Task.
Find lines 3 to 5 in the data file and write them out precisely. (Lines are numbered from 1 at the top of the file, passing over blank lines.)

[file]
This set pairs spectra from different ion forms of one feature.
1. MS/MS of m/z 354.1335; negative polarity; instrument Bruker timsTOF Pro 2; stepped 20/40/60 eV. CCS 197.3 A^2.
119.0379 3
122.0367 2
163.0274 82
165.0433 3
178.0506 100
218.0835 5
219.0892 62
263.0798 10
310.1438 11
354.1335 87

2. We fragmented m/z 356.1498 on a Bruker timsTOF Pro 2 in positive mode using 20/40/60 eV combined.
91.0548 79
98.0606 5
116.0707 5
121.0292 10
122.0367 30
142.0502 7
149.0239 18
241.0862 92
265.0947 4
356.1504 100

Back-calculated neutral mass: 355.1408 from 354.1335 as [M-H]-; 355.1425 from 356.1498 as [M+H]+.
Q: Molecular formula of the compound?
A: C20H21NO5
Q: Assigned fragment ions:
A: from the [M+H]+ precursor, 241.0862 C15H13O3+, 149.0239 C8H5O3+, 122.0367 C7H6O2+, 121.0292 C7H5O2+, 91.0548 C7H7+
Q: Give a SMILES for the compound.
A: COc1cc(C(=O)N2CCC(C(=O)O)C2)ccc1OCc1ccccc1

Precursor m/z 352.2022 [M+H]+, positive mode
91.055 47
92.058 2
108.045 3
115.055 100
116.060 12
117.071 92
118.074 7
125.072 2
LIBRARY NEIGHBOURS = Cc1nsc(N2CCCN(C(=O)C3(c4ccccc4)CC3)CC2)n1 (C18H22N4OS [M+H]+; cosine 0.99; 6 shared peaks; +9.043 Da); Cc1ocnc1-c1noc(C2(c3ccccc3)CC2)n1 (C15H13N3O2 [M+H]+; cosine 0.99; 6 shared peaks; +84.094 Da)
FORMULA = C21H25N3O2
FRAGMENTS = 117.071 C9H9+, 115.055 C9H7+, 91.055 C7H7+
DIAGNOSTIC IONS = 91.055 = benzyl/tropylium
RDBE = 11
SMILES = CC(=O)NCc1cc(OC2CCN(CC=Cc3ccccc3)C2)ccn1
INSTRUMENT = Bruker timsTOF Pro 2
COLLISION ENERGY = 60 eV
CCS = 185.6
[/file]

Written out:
119.0379 3
122.0367 2
163.0274 82